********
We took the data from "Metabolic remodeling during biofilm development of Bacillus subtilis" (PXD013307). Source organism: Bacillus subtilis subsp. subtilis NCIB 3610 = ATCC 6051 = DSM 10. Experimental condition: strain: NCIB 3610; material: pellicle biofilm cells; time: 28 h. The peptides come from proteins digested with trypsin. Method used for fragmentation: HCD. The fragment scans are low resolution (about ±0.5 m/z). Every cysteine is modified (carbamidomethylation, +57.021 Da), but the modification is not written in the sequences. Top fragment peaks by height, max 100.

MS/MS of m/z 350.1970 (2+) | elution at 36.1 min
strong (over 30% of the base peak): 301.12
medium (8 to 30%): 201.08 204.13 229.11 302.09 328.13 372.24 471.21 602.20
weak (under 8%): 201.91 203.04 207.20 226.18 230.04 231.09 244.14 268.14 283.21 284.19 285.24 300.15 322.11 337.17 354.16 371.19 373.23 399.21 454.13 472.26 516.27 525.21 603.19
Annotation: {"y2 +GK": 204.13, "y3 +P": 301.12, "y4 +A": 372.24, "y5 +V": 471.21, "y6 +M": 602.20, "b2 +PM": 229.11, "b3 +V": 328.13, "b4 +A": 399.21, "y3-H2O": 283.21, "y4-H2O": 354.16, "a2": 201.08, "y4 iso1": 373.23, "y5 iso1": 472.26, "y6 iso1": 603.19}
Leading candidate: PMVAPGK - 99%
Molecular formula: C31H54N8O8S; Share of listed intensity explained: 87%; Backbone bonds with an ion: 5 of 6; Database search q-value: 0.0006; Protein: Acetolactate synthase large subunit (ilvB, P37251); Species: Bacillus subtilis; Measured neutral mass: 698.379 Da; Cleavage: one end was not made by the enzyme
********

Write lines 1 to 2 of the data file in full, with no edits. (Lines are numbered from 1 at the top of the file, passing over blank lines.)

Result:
We took the data from "Metabolic remodeling during biofilm development of Bacillus subtilis" (PXD013307). Source organism: Bacillus subtilis subsp. subtilis NCIB 3610 = ATCC 6051 = DSM 10. Experimental condition: strain: NCIB 3610; material: pellicle biofilm cells; time: 28 h. The peptides come from proteins digested with trypsin. Method used for fragmentation: HCD. The fragment scans are low resolution (about ±0.5 m/z). Every cysteine is modified (carbamidomethylation, +57.021 Da), but the modification is not written in the sequences. Top fragment peaks by height, max 100.

MS/MS of m/z 350.1970 (2+) | elution at 36.1 min